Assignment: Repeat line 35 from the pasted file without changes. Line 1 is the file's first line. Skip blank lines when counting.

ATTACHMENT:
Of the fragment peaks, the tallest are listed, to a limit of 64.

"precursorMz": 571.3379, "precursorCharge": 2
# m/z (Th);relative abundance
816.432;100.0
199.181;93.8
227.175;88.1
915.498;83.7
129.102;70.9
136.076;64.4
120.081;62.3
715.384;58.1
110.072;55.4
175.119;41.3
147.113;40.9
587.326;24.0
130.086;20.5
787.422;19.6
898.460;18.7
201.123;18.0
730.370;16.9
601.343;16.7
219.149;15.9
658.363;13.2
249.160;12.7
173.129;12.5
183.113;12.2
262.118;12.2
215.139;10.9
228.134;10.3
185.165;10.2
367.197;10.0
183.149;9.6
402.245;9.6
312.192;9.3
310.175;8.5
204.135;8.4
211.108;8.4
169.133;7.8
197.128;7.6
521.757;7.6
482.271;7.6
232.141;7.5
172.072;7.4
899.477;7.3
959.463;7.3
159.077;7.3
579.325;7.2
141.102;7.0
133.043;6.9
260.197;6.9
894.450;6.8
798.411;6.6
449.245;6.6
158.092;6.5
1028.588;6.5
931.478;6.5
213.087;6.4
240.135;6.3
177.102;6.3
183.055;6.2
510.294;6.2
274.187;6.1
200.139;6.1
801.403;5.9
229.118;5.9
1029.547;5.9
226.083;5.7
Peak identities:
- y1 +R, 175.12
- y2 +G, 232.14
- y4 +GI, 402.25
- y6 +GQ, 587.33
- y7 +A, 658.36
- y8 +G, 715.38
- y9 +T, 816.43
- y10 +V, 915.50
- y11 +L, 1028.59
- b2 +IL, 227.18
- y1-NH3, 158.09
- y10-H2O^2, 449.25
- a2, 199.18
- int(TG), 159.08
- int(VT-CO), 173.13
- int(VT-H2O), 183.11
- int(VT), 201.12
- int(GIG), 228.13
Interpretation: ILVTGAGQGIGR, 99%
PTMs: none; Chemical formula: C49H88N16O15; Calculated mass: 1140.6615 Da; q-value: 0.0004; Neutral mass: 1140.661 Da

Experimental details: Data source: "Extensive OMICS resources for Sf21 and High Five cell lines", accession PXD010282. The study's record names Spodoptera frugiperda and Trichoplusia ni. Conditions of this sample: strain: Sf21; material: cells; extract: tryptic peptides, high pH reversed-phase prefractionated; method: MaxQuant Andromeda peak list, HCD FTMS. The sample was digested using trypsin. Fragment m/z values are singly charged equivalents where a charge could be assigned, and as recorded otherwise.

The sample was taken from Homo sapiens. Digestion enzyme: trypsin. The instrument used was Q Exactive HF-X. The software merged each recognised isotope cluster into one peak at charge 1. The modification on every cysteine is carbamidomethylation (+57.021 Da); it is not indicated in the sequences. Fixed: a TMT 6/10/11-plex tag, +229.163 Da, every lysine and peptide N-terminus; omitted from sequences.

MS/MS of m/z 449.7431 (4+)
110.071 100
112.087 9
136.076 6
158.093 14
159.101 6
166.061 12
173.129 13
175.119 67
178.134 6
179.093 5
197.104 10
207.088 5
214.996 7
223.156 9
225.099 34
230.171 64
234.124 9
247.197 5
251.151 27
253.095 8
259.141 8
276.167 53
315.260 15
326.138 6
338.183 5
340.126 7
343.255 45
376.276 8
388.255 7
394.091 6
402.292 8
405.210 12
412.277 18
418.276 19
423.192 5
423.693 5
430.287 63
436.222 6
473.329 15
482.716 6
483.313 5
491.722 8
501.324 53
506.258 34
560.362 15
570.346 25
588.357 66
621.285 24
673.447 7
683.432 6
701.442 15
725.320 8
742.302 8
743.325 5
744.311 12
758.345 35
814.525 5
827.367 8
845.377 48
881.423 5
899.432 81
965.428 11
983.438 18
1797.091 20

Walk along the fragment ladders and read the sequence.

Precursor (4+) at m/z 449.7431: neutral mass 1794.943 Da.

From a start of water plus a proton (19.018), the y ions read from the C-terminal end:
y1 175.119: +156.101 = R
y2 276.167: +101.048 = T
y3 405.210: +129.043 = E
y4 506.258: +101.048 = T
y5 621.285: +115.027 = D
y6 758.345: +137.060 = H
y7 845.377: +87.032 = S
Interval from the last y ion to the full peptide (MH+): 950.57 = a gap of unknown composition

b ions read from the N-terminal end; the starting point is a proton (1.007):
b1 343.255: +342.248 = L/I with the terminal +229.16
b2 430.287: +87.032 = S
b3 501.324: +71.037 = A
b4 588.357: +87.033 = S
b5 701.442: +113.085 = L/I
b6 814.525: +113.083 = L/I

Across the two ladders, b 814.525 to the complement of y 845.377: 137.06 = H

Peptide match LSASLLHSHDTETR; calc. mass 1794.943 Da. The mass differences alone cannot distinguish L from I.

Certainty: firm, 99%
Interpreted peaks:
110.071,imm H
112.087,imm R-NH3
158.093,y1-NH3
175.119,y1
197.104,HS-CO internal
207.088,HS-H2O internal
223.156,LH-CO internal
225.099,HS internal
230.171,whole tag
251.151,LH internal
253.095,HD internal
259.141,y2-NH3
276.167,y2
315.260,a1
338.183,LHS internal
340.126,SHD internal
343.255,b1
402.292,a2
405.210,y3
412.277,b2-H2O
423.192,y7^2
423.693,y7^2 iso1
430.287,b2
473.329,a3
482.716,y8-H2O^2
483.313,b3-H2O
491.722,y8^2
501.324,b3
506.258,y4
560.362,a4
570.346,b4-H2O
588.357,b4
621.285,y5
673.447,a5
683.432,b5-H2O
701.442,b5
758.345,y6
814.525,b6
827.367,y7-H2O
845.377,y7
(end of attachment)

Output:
310.175;8.5